8 new world heritage sites recognized by UNESCO

The 43rd session of the UNESCO World Heritage Committee was held in Baku, Azerbaijan from June 30 to July 10. During the session, 36 out of 42 proposals for inscription on the World Heritage List will be considered, including 6 natural heritage sites, 28 cultural heritage sites and 2 mixed heritage sites (natural and cultural). UNESCO has just recognized 4 more natural heritages, 2 cultural heritages and 2 mixed heritages.

Migratory bird sanctuary, China


The tidal marsh area on the coast of the Yellow Sea and Bohai Bay is the habitat of many species of fish and crustaceans. This is also the gathering point of migratory birds on the East Asia – Australia flyway. Large flocks of birds, including critically endangered species, come to the coast to rest, molt, winter and nest.

Hyrcanian Forest, Iran


The Hyrcanian Forest is a broad-leaved forest that stretches for 850 km along the southern shore of the Caspian Sea. About 25 to 50 million years ago, forests covered most of the temperate regions of the northern hemisphere. After shrinking during the Quaternary Ice Age, the forest expanded again as the climate became more temperate.

Today, the Hyrcanian is a habitat for 180 species of birds, 58 species of mammals, including the Persian leopard, and rare plants. Photo: Tehran Times.

Southern Lands and Seas, France


The land and sea of southern France, including the archipelagos of Crozet, Kerguelen, Saint-Paul, Amsterdam and 60 islands in Antarctica, is one of four new natural heritage sites recognized by UNESCO at a meeting on July 5. . With an area of more than 67 million hectares, this area is home to the largest concentration of birds and mammals, especially the world’s largest number of emperor penguins and yellow-nosed albatrosses. Photo: Picdeer.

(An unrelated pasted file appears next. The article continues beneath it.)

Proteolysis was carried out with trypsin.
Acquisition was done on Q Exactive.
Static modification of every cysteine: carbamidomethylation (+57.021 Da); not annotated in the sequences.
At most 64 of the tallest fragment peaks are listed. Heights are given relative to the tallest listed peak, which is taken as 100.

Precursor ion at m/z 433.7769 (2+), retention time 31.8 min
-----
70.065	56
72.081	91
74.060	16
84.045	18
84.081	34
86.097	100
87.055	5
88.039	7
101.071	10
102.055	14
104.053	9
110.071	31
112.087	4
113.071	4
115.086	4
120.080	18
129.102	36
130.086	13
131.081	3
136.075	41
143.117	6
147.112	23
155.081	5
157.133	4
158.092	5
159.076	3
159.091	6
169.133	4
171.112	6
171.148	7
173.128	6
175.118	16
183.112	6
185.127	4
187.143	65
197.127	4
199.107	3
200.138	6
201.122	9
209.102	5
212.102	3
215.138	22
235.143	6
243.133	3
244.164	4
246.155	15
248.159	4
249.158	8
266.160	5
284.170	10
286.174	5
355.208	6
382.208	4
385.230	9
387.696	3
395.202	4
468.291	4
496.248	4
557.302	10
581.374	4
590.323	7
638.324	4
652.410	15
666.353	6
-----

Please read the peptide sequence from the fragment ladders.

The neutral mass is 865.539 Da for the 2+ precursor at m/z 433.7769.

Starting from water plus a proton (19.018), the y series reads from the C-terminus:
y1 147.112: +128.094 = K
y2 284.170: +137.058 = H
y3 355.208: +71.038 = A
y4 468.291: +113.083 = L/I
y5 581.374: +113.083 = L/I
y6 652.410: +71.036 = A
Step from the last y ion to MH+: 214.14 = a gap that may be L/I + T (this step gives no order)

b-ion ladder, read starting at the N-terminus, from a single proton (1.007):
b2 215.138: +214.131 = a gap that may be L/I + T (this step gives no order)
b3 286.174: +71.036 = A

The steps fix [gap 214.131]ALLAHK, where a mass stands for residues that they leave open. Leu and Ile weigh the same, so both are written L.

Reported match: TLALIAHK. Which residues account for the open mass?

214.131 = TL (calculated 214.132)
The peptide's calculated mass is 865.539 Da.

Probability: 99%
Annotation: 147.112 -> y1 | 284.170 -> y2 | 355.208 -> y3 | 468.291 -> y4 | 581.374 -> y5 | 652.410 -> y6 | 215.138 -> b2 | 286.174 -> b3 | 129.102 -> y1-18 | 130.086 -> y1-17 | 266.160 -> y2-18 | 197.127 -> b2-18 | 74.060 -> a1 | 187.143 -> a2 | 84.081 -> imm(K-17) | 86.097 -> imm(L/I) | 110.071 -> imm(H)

Vatnajökull National Park, Iceland


This national park is up to 1.4 hectares wide – accounting for 14% of Iceland’s territory. It has up to 10 volcanoes and 8 glaciers, possessing the largest ice cap Vatnajökull and Iceland’s highest peak Hvannadalshnjúkur (2,109 m). In addition, this area also possesses many attractive natural landscapes such as Askjia Caldera crater lake, Herðubreið oasis, Dettifoss waterfall, Ásbyrgi ice canyon. Photo: Spotlight.

Paraty and Ilha Grande, Brazil


Paraty and Ilha Grande have just become a new UNESCO mixed heritage site thanks to their culture and biodiversity. Located between the Serra da Bocaina mountains and the Atlantic Ocean, Paraty is one of the best-preserved coastal towns in Brazil, and one of the world’s five important biodiversity areas. This is also the habitat of several threatened species such as jaguars, white-lipped pigs and spider monkeys.

In the late 17th century, Paraty was the terminus of the Caminho do Ouro, the gold transport route to Europe and was also the area where the African slave trade took place. Today, the Paraty cultural center still retains colonial architecture from the 18th and 19th centuries. Photo: Fondos de Pantalla.

Ancient metallurgical site, Burkina Faso


Burkina Faso’s new World Cultural Heritage includes 5 villages and towns in provinces across this African country. Among them, Douroula is the oldest evidence of the development of metallurgy in Burkina Faso. The remaining places are Tiwêga, Yamané, Kindibo and Békuy. Although iron ore mining is no longer common today, blacksmiths still play an important role in traditional ceremonies. Photo: Corriere.

Babylon, Iraq


Located 85 km south of Baghdad, Iraq’s new world cultural heritage site is home to ruins belonging to the capital of Neo-Babylon, one of the most influential empires in the ancient world. grand. The rest of the heritage includes the walls, gates, palaces, and temples of the ancient city. Along with the Hanging Gardens of Babylon, the heritage represents the creativity of the ancient empire at its peak, which was once a source of inspiration for art and religious culture around the world. Photo: Daily Star.

Ohrid Region, Albania


In addition, UNESCO also recognized the extension in the Ohrid region, located in Northern Macedonia (ancient kingdom) as a natural and cultural heritage. Previously, part of Lake Ohrid and the town of the same name were inscribed on the world heritage list in 1979. The new extension includes part of northwestern Albania, part of Lake Ohrid, the Lin peninsula and the strip of land. along the shore of the lake stretching to Macedonia. Lin Peninsula is also home to the ruins of a Christian church, built in the 6th century. Photo: Wanderlust Travel Magazines.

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